New stadium name could boost Alan Pardew's transfer funds

NEWCASTLE United are hoping to push through the sale of their stadium naming rights in time to boost Alan Pardew’s January transfer war chest.

Alan Pardew

NEWCASTLE United are hoping to push through the sale of their stadium naming rights in time to boost Alan Pardew’s January transfer war chest.

On Thursday morning the Magpies announced plans to rename St James’ Park as the Sports Direct Arena. The move is intended to showcase the potential for another company to effectively buy the historic ground’s name.

The hope is to tie any deal in with the club’s next shirt sponsorship deal, which will start when Northern Rock’s expires at the end of the season. Arsenal and Bolton Wanderers have similar arrangements.

The move has been hugely unpopular with fans already suspicious of the club’s hierarchy. Allowing the money to be spent on a new striker in January would soften the blow.

“I would hope it would generate between £8-10m a year,” managing director Derek Llambias said yesterday. “That would give us another player. The club needs to be self-sufficient and this will help us.

“We do need to go that one step further to compete. We have had an exceptional year and long may it continue but the fans want us to buy more players.

“We need to bring in a striker in January, we will need replacements in the summer and we need to give ourselves as much as possible. There is no guarantee we will find a sponsor between now and then but we have to give ourselves the opportunity and this is one.” The issue of a new centre-forward has been a thorny one throughout 2011.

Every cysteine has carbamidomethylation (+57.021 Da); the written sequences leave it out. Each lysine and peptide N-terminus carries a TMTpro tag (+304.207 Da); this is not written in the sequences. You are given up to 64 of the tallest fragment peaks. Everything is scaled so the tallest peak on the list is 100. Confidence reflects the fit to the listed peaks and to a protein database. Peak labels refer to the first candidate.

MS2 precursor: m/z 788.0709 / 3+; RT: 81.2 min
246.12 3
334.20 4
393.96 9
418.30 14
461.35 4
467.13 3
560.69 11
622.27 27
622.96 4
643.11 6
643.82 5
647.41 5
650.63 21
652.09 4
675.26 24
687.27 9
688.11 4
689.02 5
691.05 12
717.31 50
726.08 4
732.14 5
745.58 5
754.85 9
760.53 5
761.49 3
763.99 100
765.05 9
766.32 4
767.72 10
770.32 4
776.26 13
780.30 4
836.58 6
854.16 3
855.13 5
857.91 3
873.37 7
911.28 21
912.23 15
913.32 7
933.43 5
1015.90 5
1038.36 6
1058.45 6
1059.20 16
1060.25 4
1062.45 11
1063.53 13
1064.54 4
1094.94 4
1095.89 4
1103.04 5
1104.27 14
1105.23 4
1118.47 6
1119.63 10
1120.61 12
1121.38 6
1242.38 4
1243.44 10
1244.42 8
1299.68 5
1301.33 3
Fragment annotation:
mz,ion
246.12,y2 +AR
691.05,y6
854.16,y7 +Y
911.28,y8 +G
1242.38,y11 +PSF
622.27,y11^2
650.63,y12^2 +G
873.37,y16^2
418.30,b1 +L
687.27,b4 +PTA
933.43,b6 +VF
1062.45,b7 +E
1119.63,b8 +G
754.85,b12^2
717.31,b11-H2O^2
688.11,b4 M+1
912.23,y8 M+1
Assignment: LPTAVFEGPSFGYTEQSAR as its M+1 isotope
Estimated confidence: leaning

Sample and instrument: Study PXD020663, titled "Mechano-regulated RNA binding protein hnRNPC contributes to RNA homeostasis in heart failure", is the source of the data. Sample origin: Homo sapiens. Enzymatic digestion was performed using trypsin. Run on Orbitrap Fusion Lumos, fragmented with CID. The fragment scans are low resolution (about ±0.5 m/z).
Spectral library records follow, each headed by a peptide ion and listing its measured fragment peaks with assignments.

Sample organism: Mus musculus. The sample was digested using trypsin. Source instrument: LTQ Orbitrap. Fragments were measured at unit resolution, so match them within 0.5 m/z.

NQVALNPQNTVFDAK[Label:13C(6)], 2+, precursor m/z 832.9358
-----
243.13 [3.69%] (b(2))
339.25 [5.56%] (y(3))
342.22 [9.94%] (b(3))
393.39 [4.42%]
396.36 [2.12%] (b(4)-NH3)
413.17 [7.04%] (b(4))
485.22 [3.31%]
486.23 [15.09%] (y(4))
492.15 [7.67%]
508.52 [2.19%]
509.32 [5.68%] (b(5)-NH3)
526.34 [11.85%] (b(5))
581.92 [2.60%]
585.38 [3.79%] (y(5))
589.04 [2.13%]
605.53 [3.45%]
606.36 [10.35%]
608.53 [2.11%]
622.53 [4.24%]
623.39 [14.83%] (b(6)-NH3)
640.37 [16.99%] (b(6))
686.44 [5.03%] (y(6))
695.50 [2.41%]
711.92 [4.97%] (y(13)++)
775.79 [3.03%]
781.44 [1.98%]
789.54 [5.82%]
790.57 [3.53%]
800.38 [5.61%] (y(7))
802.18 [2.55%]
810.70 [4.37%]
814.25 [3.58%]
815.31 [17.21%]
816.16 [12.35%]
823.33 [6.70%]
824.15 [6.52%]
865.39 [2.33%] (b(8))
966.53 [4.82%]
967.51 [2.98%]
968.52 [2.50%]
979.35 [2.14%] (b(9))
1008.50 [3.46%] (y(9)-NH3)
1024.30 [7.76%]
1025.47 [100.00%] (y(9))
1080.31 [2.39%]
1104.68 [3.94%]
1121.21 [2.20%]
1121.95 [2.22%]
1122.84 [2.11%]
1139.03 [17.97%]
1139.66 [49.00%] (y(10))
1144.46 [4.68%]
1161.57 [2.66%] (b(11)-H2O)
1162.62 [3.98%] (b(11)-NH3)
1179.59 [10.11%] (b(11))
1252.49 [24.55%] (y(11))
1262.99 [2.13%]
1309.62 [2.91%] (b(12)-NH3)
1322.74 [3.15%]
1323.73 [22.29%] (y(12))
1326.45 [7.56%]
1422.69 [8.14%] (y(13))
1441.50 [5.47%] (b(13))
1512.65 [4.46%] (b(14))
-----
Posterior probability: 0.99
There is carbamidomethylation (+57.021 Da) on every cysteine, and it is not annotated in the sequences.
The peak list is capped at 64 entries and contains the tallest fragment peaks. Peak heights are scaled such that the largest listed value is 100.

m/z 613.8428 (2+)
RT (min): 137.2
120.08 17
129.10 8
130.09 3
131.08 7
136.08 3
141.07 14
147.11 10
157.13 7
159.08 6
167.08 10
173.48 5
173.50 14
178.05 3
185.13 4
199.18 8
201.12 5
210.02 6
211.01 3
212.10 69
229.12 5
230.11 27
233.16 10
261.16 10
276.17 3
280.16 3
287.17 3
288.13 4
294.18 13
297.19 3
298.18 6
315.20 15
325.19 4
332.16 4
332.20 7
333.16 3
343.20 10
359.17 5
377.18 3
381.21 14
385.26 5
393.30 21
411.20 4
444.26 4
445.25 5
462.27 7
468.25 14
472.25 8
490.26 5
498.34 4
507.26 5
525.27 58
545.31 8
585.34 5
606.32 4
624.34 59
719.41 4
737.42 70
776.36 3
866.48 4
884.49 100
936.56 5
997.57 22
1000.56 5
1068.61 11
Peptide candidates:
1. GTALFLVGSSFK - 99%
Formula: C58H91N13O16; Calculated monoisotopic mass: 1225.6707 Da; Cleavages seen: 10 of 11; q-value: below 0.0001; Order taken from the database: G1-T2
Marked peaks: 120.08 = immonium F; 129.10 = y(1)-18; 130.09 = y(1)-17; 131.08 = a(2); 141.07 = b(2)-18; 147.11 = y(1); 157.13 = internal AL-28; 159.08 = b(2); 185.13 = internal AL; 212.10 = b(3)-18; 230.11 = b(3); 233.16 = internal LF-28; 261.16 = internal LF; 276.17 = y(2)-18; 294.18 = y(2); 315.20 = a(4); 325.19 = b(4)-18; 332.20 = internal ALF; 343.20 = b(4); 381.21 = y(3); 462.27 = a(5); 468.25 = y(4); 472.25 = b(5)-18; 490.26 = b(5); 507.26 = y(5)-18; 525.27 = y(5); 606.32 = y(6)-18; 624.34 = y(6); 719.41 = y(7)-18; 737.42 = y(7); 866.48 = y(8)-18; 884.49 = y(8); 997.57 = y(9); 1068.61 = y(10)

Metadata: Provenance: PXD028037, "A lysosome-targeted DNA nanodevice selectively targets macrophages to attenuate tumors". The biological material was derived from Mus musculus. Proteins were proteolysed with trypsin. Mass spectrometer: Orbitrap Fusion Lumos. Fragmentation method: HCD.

Despite repeated promises to the contrary, Andy Carroll was sold to Liverpool in the final hours of transfer activity in January. Newcastle received £35m for a player who has struggled to fulfil his potential at Anfield, but the timing made landing a replacement impossible.

That perhaps cost Newcastle a top-half finish, and being pipped in the last minutes of the season by Sunderland added to supporter frustration.

United fans had already been assured all the Carroll money would be reinvested on player wages and transfer fees in the summer. Even with the departures of Kevin Nolan, Joey Barton and José Enríque further boosting the coffers and easing the wage bill, that was not the case. The goalposts were later moved to include the redevelopment of the club’s Darsley Park training ground, which now boasts pitches with undersoil heating.

Demba Ba was the only centre-forward signed, on a free transfer from West Ham United. With eight goals, including two hat-tricks, the Senegalese has been a huge success, but the supporters were promised more, namely a new occupant for the iconic No 9 shirt.

Sochaux striker Modibo Maïga was one of their August targets, and the Magpies are expected to return with another offer when the transfer window opens on New Year’s Day. As Maïga and Ba will both be at the African Cup of Nations in January and February, Pardew may want another striker as well. Uefa’s Financial Fair Play rules, which come into effect from the 2013-14 season, are designed to ensure clubs spend only what they earn. Clubs’ means will be assessed from the financial year ending 2012.

United are third in the Premier League and one of only two unbeaten teams in the competition. Offers of fixed-price 10-year season tickets and cut-price deals to bring friends to matches have created a positive mood on Tyneside. Llambias acknowledged yesterday’s decision could undermine that.

“Of course it’s a worry,” he said. “But I lose Northern Rock this year, so I need to find a new shirt sponsor by the end of December at the latest because (shirt manufacturers) Puma need it – they would have liked it last month.

“If I have to sell them (the two sponsorship packages) separately, I will but we must give ourselves this opportunity. This is inviting people to come in.”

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